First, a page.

Tuesday, 22 May 2012
I was a guest lecturer this afternoon for a group of academics and students from Northwest University in Kirkland, Washington – or, perhaps, they were my guests at Christ Church Cathedral, Dublin.
Northwest University is a private, regionally-accredited, Christian liberal arts university with a campus in a semi-wooded 56-acre site overlooking Lake Washington and the city of Seattle. Northwest University was founded by an American Pentecostalist church, the Assemblies of God, and opened in 1934. Originally known as Northwest Bible Institute, it became the Northwest Bible College in 1949, Northwest College of the Assemblies of God in 1962, and Northwest University in 2005.
Northwest University is also affiliated with the Jerusalem University College, formerly the Institute of Holy Land Studies, in Jerusalem, which offers specialised training in the geography, archaeology, and history of the Holy Land, and Judeo-Christian studies.
Today’s group of staff and students are from the College of Social and Behavioural Sciences and were led by Professor Matt Nelson, Dean of the College and Professor of Psychology, and Dr Jacqueline Gustafson, Associate Dean and Assistant Professor of Psychology.
Dr Nelson has a professional background that blends the fields of Industrial Psychology, Counselling Psychology, and Higher Education. Dr Gustafson’s interests and current area of study focuses on the intersection of globalisation, mission, and higher education, and she teaches courses in psychology and qualitative research methods.
As part of their coursework, all students at Northwest also take modules or credits in religious studies, and this afternoon’s visit to Christ Church Cathedral was an opportunity for them to hear about the history of this 1,000-year-old cathedral and its place as the “mother church” of the Dioceses of Dublin and Glendalough.
Time and again, the emphasis this afternoon was that cathedrals are first and last places of worship, and the other roles in heritage, history and tourism only come second.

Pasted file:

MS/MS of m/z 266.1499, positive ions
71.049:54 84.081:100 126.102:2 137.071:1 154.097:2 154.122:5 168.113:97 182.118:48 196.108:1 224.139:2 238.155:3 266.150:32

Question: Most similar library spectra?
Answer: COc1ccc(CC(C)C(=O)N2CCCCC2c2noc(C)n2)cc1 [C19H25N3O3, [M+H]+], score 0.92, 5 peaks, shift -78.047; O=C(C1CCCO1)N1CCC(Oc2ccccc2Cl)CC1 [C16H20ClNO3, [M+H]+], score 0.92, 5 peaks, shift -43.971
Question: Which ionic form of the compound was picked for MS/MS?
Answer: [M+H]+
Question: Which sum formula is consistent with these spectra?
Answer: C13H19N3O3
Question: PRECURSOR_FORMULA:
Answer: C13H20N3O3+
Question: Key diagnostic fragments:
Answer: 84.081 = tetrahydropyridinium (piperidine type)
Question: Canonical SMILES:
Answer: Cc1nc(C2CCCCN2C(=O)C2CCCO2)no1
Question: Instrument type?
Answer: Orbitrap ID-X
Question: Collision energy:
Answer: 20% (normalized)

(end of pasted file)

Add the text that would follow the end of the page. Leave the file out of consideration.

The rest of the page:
In the grounds of the cathedral, they saw the remains of the cloister from the former Augustinian priory. Inside the cathedral, they sat in the chapter and choir stalls as we talked about the liturgical and worship life of the cathedral, and the role of the bishop, dean and chapter in traditional Anglican cathedrals, the mission of Christ Church Cathedral in a capital city.
They then went in search of a number of items in the cathedral, including the baptismal font, monuments to Strongbow and a former bishop, and biblical scenes in the stained glass windows, including the Jesse Window at the West End of the cathedral.
After touring the Lady Chapel, side aisles, transepts, side chapels and the ambulatory, we then visited the crypt to see the cathedral treasures, the oldest parts of the monastic foundation, and some interesting exhibits, including the stocks, the cathedral cat and mouse, and the sets and costumes from the television series, The Tudors.
Before leaving, we were joined by the Dean of Christ Church, the Very Revd Dermot Dunne, and then the visiting staff and students from North West University headed down Lord Edward Street, Dame Street and College Green in the afternoon sunshine to visit Ireland’s oldest university at Trinity College Dublin.
Canon Patrick Comerford is Lecturer in Anglicanism and Liturgy, the Church of Ireland Theological Institute, and a canon of Christ Church Cathedral, Dublin